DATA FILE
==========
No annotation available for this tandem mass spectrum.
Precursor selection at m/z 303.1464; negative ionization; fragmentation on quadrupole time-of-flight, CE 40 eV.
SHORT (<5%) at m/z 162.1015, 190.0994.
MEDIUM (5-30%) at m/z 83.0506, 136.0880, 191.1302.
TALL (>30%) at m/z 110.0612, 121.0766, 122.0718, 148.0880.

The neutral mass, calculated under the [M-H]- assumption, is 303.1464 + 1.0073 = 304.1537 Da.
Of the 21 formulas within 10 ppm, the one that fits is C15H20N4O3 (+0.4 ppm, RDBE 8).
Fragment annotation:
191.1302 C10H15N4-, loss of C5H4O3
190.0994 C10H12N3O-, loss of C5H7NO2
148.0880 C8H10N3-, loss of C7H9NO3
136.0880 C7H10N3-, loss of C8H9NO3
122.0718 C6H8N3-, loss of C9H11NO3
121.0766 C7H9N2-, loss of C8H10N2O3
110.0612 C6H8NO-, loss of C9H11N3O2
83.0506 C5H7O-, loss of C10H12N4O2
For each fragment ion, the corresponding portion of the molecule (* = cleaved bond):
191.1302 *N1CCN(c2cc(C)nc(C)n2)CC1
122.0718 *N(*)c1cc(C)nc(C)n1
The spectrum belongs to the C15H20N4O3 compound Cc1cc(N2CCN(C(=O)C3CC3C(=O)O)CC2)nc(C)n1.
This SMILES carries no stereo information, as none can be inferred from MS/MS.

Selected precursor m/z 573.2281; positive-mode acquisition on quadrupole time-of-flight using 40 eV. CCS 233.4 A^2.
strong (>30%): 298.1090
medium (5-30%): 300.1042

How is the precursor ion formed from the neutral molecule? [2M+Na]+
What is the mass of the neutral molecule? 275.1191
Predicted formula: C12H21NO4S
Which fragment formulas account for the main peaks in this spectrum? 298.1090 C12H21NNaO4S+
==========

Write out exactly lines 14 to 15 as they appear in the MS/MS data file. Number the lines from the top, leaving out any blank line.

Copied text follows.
121.0766 C7H9N2-, loss of C8H10N2O3
110.0612 C6H8NO-, loss of C9H11N3O2